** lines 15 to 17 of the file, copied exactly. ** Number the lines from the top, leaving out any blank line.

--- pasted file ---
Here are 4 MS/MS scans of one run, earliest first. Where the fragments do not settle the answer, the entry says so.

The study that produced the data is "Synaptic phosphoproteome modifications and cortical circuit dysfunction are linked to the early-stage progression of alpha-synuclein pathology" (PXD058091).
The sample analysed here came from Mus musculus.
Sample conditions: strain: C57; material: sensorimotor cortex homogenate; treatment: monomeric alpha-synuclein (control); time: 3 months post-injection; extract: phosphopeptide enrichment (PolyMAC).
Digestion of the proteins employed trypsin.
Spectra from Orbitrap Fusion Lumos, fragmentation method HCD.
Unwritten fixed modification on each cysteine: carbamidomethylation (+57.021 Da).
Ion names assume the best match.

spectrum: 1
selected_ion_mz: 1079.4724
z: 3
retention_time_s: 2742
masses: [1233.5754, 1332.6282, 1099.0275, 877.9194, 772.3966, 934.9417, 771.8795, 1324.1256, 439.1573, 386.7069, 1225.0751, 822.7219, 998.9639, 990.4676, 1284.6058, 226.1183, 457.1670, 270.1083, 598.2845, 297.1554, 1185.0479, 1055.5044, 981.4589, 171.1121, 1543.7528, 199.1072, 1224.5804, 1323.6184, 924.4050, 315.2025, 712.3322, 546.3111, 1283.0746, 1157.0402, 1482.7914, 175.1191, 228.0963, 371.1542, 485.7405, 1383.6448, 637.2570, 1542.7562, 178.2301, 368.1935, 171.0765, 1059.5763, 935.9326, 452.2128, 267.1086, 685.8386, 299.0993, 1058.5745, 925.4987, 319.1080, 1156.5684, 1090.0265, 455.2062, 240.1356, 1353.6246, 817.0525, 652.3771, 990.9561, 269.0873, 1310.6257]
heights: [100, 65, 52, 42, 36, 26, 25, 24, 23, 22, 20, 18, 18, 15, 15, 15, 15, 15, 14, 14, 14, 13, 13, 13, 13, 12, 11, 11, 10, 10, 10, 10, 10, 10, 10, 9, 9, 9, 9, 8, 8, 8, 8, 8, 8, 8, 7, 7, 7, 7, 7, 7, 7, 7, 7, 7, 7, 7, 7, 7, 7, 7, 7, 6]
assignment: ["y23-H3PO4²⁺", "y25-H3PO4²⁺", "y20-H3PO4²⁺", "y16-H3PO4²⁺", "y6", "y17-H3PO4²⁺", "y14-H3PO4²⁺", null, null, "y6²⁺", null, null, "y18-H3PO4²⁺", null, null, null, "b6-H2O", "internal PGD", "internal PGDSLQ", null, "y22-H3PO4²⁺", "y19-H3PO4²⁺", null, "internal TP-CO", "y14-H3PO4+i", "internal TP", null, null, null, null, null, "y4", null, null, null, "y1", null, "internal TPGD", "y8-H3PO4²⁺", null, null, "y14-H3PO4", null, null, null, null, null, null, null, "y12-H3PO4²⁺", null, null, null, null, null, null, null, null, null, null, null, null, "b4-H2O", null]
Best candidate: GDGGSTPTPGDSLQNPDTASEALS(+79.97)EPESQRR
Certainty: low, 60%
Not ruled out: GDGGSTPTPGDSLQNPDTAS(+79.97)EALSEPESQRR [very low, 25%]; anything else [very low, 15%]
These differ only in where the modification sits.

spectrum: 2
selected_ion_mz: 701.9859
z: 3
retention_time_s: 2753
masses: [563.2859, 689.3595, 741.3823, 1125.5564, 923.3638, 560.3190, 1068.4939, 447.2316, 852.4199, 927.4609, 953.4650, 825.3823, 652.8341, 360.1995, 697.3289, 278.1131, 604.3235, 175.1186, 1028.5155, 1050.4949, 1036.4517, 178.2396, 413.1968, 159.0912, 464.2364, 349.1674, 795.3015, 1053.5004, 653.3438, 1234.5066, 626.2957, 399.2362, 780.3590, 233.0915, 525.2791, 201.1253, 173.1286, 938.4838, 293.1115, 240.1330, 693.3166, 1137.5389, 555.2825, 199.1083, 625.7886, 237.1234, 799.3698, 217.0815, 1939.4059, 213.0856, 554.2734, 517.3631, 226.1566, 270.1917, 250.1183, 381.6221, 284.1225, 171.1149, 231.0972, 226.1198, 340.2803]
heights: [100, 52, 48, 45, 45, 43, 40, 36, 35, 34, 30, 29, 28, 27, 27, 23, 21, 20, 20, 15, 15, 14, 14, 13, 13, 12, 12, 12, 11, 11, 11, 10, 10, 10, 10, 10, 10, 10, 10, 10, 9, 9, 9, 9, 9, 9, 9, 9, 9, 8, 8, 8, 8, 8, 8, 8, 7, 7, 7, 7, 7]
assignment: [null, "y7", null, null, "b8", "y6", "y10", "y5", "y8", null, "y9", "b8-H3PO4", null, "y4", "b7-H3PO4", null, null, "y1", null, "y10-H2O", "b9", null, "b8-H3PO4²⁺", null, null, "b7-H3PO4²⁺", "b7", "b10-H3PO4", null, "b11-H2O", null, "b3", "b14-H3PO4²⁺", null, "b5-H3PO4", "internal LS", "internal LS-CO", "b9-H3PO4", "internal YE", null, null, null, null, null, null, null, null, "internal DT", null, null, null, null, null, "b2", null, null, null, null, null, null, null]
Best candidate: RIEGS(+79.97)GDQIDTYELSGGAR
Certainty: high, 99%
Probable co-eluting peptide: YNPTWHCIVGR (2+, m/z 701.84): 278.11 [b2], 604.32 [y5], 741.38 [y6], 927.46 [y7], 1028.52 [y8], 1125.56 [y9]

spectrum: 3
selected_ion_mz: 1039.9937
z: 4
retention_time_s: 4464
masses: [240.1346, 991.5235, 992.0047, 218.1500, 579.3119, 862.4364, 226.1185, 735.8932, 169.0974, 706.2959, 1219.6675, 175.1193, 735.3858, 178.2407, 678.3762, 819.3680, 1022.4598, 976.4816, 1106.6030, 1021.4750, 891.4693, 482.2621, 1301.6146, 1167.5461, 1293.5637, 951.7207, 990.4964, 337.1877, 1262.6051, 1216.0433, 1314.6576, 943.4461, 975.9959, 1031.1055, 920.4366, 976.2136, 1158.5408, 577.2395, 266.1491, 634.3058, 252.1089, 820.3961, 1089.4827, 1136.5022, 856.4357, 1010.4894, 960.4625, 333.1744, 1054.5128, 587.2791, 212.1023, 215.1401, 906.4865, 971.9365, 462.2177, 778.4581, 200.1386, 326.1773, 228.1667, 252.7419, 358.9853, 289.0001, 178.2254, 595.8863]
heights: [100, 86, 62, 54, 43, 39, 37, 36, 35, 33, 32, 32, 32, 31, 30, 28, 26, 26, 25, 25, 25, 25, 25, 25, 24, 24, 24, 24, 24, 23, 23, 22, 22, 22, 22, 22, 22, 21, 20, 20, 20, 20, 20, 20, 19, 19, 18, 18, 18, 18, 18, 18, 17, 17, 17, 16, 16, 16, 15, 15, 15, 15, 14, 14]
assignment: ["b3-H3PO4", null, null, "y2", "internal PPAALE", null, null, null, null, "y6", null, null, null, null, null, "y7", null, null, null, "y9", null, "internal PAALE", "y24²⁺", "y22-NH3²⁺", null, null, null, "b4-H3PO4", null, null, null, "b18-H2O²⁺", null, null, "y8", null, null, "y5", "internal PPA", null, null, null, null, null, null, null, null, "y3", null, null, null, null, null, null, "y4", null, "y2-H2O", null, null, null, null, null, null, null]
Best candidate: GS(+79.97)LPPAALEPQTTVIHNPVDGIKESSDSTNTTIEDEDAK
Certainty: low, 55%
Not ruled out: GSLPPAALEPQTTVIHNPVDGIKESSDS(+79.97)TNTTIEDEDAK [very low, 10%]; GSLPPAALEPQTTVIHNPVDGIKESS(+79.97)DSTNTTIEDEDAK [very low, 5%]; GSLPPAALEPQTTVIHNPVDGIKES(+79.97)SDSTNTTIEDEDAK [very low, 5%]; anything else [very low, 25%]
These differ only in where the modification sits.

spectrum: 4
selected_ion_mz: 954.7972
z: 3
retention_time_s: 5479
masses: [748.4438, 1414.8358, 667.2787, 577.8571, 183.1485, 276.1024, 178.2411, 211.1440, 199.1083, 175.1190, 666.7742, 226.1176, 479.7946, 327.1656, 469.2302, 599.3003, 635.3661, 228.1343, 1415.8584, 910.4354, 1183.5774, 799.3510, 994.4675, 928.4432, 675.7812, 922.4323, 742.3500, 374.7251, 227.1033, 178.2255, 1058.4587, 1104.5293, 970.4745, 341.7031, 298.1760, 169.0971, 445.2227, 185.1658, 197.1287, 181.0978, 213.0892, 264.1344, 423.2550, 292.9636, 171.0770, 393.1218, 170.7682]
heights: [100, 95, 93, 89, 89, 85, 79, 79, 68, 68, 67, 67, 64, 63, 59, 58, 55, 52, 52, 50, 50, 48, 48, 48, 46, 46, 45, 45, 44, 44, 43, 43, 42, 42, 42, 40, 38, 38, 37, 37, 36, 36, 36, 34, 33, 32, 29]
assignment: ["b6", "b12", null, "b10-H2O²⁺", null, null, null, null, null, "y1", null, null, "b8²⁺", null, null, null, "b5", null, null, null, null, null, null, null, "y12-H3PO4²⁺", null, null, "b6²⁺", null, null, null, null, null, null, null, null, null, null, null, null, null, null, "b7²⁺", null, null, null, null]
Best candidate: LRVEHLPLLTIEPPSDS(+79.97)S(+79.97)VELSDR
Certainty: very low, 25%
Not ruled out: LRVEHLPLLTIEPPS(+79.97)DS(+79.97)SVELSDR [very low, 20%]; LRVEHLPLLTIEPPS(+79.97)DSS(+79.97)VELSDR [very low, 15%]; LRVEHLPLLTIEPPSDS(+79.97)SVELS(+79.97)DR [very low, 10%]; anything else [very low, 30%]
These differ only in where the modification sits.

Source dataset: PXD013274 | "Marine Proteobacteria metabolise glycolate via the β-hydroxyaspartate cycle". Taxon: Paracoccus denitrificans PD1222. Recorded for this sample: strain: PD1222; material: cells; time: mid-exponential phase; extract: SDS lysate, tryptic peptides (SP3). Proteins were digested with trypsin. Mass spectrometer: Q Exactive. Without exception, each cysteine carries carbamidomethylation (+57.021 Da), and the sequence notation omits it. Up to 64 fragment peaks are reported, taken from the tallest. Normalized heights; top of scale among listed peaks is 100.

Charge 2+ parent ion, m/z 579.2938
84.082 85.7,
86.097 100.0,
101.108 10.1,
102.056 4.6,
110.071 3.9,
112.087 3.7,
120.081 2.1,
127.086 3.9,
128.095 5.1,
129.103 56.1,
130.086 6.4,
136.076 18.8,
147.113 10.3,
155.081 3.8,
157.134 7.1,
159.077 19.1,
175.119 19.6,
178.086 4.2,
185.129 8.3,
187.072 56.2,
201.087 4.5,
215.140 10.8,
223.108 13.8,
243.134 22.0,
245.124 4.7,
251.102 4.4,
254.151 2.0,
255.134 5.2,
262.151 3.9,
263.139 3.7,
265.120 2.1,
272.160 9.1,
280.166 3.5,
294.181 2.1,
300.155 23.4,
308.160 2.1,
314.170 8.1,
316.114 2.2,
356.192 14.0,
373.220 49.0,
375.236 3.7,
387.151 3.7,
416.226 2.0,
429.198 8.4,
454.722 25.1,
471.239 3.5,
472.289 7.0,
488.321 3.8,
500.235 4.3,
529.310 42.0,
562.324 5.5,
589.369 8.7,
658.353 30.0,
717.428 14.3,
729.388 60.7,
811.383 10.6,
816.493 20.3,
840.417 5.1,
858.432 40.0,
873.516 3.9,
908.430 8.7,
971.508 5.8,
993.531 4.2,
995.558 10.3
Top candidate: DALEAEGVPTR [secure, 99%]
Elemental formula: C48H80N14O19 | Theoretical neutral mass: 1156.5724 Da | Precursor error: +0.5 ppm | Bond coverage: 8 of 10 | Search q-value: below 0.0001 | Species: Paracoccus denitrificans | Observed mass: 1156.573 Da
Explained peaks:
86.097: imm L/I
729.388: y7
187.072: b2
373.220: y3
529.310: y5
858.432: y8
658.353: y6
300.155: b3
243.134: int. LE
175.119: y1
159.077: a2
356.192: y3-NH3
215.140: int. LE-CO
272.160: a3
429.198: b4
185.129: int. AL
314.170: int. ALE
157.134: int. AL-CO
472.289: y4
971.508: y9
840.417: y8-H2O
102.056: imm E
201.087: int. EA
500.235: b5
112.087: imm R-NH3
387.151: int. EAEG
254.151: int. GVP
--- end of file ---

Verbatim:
assignment: ["y23-H3PO4²⁺", "y25-H3PO4²⁺", "y20-H3PO4²⁺", "y16-H3PO4²⁺", "y6", "y17-H3PO4²⁺", "y14-H3PO4²⁺", null, null, "y6²⁺", null, null, "y18-H3PO4²⁺", null, null, null, "b6-H2O", "internal PGD", "internal PGDSLQ", null, "y22-H3PO4²⁺", "y19-H3PO4²⁺", null, "internal TP-CO", "y14-H3PO4+i", "internal TP", null, null, null, null, null, "y4", null, null, null, "y1", null, "internal TPGD", "y8-H3PO4²⁺", null, null, "y14-H3PO4", null, null, null, null, null, null, null, "y12-H3PO4²⁺", null, null, null, null, null, null, null, null, null, null, null, null, "b4-H2O", null]
Best candidate: GDGGSTPTPGDSLQNPDTASEALS(+79.97)EPESQRR
Certainty: low, 60%